Maintaining or attracting funding is a key problem. “Some investor-related discussions are frozen,” Makryniotis said. “Even if they continue, they proceed with very different growth and profitability projections. And this of course has a negative effect on the valuation of the company.”
Startups have been affected differently, depending on their business models. For Nannuka, an online service that connects parents to childcare experts, the past few weeks have pushed the company to focus on expanding abroad. About ninety percent of Nannuka’s 8,000 customers come from Greece, and cash shortages mean they are reluctant to spend money right now.
“We didn’t want to waste even one day thinking things over, lamenting the situation,” said 24-year-old project manager Maria Arnaoutaki. “Instead we sped up all the actions that had to be done, setting the expansion of our business as a top priority.”
At least a few companies are thinking of abandoning the Greek market. Online Greek travel agency Travelplanet24.com has been hit hard as major airlines, citing payment concerns due to capital controls, have halted ticket sales through Greek travel agents. Chief executive officer Philipp Brinkmann, 34, said his 300-person company, unlike most others in Greece, uses bank accounts in other countries and therefore had no problems processing customers’ payments. But the lost ticket sales are enough that he’d rather not deal with future headaches of doing business here, he said. About 15 percent of his customers come from Greece.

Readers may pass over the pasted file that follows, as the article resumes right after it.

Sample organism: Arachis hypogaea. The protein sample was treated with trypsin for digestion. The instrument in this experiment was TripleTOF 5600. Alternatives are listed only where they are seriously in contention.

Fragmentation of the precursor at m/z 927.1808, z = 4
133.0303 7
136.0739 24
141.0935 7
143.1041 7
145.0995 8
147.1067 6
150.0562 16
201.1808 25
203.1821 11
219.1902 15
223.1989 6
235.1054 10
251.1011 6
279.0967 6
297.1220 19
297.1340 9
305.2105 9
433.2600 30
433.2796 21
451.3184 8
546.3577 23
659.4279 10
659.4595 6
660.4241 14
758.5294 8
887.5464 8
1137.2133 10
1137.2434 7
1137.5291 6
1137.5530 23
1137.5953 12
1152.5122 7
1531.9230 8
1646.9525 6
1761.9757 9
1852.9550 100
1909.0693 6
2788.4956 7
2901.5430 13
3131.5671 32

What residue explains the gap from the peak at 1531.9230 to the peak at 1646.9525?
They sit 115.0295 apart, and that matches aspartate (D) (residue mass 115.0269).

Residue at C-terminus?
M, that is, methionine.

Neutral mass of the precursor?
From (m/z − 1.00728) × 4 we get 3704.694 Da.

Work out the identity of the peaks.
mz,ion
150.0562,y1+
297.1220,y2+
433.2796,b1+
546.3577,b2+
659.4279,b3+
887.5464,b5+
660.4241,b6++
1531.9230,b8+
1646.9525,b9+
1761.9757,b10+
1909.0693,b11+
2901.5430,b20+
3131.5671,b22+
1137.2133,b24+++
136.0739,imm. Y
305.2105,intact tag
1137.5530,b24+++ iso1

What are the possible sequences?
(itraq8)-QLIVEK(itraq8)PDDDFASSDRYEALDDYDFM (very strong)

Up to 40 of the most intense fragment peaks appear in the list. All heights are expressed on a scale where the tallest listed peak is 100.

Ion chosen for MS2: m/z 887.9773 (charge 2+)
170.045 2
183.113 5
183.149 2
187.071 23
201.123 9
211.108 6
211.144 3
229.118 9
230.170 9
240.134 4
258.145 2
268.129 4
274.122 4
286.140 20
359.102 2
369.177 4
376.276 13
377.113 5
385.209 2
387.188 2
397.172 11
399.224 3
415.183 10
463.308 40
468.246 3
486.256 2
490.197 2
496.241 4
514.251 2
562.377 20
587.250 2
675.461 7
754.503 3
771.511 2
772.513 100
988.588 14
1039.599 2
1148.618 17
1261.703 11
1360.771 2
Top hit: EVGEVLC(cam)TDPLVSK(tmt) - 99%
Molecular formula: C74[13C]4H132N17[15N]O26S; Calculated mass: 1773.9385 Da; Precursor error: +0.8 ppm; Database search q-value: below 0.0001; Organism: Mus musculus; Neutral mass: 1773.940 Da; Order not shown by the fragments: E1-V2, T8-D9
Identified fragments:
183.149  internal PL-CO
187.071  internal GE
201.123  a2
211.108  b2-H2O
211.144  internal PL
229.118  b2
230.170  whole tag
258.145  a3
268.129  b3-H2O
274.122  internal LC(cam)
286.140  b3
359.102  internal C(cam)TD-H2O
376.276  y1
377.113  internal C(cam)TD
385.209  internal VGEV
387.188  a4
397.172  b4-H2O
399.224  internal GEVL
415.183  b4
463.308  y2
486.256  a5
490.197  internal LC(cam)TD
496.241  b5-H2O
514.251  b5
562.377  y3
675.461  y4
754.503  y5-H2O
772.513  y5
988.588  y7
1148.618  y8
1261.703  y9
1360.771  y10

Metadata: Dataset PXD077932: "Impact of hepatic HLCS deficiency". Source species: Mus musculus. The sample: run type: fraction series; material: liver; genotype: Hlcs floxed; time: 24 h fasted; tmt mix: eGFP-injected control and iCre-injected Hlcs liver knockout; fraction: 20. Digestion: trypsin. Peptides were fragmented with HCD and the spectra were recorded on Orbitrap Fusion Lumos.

Still others are waiting to see what happens. Twenty-eight-year-old Faye Gritsi moved back to Greece last fall to open a branch of the IT consulting company she worked for in London. “I want to give a chance to our generation, to give them decent jobs and decent salaries,” Gritsi said. She hired half a dozen employees, who work at The Cube, and planned to launch this fall. But that all depends on whether Greece manages to avoid economic collapse.
Fellow Greek entrepreneurs have stepped in to help with short-term problems. BugSense cofounders John Vlachoyiannis and Panos Papadopoulos are leading a volunteer effort called ZeroFund to raise money for Greek startups with no way to pay for their online services. According to their website: “We changed the way that funding is done by having everyday people helping other people/ideas. Now, we need to help Greek companies survive this crisis.”
At the very least, Greece’s young entrepreneurs are honing their crisis management skills. “They’re coming out of a country where nothing works, so they’ve developed skills and stamina and resilience that would not be easily taught in another environment,” said Discoveroom’s Anagnostou. “That will help them propel their startups higher than everybody else.”
Indeed, though some are ready to leave a country in constant crisis, others are still determined to stay if they can. Said Gritsi: “I want to see my company grow here. We want to stay here and help change Greece